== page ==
Earlier today, Microsoft announced that it plans to acquire all of Nokia’s Devices & Services business, license Nokia’s patents, and license and use Nokia’s mapping services, paying EUR 3.79 billion for Nokia’s Devices & Services business and EUR 1.65 Billion to license Nokia’s patents, for a total transaction price of EUR 5.44 billion in cash.
This wasn’t much of a surprise since many anticipated it when Nokia’s board hired Stephen Elop, an ex-Microsoft Employee, as the company’s Chief Executive Officer. Now that he’s stepped down from the position and will be leading an expanded Devices team at Microsoft, here’s a timeline of key events at Nokia since it hired Elop:
– September 2010: Nokia fired its then CEO, Olli-Pekka Kallasvuo only to replace him with Microsoft senior executive Stephen Elop. Elop was the head of Microsoft Business division and was responsible for its Office suite, applications for enterprise customers, and its unified communications arm.
– February 8, 2011: Elop sent out a memo to Nokia employees which is now popularly know as Burning platform memo. In the memo, Elop stated that Nokia was standing on a burning platform and faced stiff competition from Google’s Android and Apple’s iPhone. He also highlighted that while Nokia had some innovations within the country it wasn’t able to bring them to the market fast enough. Read the Burning Platform memo here.
– February 11, 2011: The Burning Platform memo was a just precursor to Nokia’s eventual shift towards Microsoft’s Windows Phone platform and dropping support for its own Symbian smartphone operating system. On February 11, 2011, in an open letter, Elop and Microsoft CEO Steve Balmer announced plans for a strategic partnership to build a ‘new global mobile ecosystem’, of partnering to offer customers what is “a third ecosystem”, in a market that is dominated by Apple and Android. Following the announcement, Google’s Vic Gundotra sent out a tongue in cheek tweet stating ” #feb11 Two turkeys do not make an Eagle”.
– August 2011: Nokia announced that Tero Ojanperä, Executive Vice President and a member of the Nokia Leadership Team, resigned from the Nokia Leadership Team at the end of his contract on September 30, 2011.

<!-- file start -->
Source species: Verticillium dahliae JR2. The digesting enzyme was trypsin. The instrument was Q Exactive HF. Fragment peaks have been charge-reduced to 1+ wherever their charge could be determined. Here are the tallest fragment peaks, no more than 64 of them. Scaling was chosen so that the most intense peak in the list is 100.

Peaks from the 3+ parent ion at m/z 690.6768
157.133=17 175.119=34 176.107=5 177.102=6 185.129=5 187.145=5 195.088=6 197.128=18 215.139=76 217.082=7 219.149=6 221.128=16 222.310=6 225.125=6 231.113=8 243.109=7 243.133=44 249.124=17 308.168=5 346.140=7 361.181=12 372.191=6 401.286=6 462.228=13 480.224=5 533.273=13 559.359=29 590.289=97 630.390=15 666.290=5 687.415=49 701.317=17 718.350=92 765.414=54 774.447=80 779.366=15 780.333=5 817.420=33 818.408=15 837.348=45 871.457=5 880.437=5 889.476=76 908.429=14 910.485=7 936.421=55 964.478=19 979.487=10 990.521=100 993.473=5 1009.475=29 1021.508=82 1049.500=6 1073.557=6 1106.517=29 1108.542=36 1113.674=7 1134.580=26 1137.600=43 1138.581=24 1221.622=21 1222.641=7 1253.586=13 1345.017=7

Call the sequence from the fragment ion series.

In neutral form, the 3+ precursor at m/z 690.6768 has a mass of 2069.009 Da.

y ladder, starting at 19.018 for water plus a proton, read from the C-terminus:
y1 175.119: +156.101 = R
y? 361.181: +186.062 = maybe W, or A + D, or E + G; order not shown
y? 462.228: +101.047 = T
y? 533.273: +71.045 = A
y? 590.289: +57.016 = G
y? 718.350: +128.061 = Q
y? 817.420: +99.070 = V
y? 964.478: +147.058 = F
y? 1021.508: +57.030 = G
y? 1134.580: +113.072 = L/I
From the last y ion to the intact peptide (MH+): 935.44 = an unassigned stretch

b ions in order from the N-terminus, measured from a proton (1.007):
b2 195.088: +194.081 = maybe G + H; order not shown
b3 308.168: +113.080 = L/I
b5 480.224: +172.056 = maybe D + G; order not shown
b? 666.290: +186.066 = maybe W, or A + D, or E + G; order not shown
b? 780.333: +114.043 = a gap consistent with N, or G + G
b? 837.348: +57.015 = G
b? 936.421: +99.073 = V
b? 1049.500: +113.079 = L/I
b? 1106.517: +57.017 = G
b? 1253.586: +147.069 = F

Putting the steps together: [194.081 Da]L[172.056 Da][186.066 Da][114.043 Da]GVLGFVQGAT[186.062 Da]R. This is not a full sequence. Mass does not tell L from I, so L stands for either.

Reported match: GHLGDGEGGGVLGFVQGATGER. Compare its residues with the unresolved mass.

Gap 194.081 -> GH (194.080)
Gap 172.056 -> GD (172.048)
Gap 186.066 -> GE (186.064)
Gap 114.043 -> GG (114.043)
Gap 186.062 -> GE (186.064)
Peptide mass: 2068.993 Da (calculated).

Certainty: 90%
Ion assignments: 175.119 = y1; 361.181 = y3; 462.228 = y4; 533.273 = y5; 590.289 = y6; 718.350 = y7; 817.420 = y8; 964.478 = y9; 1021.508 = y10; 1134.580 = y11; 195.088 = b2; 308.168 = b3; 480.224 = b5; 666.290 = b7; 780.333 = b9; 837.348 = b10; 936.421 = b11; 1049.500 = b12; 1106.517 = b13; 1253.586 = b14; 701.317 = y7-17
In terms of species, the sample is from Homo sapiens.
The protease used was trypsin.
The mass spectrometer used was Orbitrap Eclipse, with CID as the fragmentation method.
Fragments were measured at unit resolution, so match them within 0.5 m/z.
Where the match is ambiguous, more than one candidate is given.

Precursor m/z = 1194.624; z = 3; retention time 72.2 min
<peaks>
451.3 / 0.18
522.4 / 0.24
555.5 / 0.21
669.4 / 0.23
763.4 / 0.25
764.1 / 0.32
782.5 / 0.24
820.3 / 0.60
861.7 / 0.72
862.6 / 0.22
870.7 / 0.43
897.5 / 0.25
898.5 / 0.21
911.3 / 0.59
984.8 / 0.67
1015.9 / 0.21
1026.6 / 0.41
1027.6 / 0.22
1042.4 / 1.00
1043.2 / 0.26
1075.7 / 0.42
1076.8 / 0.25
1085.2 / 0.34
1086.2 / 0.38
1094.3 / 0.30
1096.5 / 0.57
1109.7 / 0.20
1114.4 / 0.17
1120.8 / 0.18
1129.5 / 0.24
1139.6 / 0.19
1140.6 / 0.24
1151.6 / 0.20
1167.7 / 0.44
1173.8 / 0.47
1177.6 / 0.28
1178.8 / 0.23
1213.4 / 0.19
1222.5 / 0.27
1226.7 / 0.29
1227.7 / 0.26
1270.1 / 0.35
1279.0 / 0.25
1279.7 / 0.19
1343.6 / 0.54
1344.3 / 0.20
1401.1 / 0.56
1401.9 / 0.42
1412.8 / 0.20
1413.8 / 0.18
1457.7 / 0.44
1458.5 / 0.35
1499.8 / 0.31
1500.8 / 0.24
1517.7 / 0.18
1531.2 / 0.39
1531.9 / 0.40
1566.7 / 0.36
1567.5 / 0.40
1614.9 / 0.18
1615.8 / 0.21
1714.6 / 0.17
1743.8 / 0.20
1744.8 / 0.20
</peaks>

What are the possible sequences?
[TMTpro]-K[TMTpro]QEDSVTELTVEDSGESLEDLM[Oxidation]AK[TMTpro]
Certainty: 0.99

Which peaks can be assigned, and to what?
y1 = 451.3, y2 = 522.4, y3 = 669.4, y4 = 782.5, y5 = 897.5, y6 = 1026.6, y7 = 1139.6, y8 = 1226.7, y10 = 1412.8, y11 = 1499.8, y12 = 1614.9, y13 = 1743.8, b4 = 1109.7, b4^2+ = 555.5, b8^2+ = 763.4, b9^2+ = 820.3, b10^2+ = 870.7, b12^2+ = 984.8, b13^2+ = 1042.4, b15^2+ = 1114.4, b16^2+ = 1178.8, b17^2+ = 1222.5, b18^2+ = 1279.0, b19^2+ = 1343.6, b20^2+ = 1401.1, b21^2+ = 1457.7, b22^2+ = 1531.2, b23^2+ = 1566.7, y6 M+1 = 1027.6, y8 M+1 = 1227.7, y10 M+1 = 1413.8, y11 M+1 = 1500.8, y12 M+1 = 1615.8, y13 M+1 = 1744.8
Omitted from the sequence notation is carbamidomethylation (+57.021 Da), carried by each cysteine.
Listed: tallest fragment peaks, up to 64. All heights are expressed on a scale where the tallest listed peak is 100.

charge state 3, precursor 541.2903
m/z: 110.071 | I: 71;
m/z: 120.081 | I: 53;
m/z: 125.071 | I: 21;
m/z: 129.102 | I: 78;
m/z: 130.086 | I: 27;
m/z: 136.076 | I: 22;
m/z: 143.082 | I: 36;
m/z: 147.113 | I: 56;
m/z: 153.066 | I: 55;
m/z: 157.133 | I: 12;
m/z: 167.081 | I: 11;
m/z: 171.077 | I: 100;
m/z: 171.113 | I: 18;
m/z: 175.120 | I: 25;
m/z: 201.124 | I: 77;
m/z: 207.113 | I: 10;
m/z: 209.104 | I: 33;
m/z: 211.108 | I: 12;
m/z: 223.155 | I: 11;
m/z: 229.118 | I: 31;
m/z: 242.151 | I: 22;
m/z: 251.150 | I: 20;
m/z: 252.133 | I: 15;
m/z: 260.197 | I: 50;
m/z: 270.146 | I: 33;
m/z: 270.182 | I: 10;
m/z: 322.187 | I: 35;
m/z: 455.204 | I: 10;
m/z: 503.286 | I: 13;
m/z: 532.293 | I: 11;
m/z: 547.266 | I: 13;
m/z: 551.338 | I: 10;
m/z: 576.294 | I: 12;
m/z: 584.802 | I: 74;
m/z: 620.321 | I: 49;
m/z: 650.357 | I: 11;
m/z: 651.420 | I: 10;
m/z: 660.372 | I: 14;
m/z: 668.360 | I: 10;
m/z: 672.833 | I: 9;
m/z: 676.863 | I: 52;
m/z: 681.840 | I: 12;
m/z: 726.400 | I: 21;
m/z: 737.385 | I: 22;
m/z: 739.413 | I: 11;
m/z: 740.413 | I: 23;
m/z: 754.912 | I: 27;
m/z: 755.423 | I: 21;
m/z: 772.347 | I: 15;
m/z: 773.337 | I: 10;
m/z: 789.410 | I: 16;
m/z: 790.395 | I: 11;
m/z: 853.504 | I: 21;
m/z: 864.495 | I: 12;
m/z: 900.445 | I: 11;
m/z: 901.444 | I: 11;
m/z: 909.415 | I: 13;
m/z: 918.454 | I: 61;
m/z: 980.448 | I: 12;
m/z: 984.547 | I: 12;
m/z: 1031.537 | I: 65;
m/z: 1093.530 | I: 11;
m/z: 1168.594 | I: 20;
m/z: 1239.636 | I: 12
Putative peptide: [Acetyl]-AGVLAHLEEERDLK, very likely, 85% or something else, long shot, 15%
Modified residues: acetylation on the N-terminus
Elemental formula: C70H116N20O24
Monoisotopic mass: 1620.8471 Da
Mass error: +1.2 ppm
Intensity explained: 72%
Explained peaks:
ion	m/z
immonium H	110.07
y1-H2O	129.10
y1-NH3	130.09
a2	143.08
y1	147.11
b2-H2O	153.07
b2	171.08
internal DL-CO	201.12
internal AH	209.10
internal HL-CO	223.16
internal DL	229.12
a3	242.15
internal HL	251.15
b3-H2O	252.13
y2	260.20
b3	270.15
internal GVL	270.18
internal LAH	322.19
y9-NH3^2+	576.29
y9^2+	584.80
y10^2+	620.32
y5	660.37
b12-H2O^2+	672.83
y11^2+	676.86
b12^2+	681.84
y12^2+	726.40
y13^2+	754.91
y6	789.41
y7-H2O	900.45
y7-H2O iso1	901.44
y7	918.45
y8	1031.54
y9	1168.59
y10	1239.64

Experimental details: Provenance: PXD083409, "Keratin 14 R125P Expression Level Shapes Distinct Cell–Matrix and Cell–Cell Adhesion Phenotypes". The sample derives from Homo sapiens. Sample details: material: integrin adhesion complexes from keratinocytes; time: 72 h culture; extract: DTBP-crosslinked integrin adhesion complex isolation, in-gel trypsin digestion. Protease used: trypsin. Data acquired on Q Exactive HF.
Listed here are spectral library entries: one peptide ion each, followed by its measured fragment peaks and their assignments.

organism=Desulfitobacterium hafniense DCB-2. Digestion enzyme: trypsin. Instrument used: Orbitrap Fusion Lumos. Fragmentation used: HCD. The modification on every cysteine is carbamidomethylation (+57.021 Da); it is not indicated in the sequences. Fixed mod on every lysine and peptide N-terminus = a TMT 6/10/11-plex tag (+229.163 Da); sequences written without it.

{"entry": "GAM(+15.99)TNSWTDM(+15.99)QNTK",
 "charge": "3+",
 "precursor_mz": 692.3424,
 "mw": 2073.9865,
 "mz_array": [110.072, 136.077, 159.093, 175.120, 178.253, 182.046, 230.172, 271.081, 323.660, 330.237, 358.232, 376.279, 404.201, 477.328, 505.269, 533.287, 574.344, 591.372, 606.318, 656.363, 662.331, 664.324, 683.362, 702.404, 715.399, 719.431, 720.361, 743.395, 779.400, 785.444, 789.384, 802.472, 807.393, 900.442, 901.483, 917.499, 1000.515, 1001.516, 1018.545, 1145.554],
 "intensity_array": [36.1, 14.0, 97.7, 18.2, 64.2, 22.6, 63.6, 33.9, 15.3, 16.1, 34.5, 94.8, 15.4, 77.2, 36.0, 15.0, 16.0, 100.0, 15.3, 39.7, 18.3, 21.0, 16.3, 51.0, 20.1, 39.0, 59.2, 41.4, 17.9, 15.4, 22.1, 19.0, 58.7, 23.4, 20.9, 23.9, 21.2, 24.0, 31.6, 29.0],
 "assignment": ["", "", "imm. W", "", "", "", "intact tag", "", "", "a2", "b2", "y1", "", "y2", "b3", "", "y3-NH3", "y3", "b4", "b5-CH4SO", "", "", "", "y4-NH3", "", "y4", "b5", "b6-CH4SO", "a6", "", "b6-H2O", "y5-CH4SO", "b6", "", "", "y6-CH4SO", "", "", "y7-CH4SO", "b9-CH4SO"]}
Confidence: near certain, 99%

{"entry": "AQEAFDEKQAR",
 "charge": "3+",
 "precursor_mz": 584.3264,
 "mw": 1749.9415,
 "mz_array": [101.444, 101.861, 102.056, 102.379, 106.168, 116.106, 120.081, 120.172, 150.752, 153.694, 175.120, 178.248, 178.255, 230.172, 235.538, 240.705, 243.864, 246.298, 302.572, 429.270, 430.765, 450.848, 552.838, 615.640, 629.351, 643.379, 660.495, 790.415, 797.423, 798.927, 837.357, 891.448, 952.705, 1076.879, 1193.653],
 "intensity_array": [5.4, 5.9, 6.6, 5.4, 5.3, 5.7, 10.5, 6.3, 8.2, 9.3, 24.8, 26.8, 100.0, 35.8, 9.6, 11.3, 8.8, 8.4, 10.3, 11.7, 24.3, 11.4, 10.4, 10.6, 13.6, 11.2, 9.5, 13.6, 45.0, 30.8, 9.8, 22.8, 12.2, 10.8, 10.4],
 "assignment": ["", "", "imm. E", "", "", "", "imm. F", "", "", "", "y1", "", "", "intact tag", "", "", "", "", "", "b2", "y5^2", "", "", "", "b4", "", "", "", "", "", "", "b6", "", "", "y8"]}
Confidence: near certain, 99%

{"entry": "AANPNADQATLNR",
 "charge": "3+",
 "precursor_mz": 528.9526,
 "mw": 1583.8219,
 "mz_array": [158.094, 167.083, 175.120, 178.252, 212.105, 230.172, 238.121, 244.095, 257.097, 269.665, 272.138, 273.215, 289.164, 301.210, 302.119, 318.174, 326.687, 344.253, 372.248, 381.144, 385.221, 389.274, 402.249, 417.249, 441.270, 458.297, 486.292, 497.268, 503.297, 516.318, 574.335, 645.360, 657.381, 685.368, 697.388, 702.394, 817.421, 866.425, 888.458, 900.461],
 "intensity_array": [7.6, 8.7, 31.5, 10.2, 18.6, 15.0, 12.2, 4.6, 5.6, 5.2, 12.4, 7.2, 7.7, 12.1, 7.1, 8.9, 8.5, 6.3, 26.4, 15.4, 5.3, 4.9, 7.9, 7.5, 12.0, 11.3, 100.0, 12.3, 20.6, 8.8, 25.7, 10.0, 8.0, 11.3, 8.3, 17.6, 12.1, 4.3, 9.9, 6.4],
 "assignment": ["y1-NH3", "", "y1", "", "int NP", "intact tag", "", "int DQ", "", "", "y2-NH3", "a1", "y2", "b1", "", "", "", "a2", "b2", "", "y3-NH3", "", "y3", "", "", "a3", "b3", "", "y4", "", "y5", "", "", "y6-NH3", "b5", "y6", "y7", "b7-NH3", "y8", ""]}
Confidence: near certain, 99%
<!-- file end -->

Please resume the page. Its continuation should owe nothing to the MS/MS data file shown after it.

– September 2011: Nokia handed over all Symbian-related developments to Accenture. Under the agreement, approximately 2,800 Nokia employees located in China, Finland, India, United Kingdom and the United States, were transferred to Accenture at closing.
– October 2011: Nokia finally launches its first two Windows Phone based handsets — high end Lumia 800 and a mid range Lumia 710. The exact details of the performance of these handsets is not known, however, by September 2012, Nokia was able to ship only 7 million Lumia handsets in 54 countries. In January 2012, Nokia introduced its third Lumia handset Nokia Lumia 900.
– February 2012: Nokia introduced its last Symbian handset 808 PureView with a 41 megapixel sensor. The same technology later appears of other Nokia Lumia devices.
– July 2013: Nokia acquired Siemens’ 50% stake in their joint venture Nokia Siemens Networks for €1.7 billion ($2.23 billion) and the transaction is expected to close in Q3 2013. Nokia will be paying Siemens €1.2 billion ($1.57 billion) in cash at the closing of the transaction and the remaining €500 million ($656.8 million) in form of secured loan due one year from closing. Following this transaction, Nokia Siemens Networks will become a fully owned subsidiary of Nokia. Many attribute this towards Nokia’s step to sell itself.
Acquisitions and divestment: During his tenure, Elop did not acquire a lot of companies possibly due to the fact that the company was already burning a lot of cash and had limited to spend. In November 2012, Nokia acquired Earthmine, a 3D street
Nokia Smartphone performance during Elop regime
While Nokia sells a lot of featurephone/low end handsets, it’s the smartphone business that matters and earns them cash. Since Elop took over, the Smartphone business hasn’t been performing very well. Nokia which at one time sold close to 28 million smartphone handsets not long ago in December 2010, it managed to sell only 7.4 million Lumia handsets in Q2 2013. That said, Nokia’s low end handset business and its Asha platform hasn’t been performing well.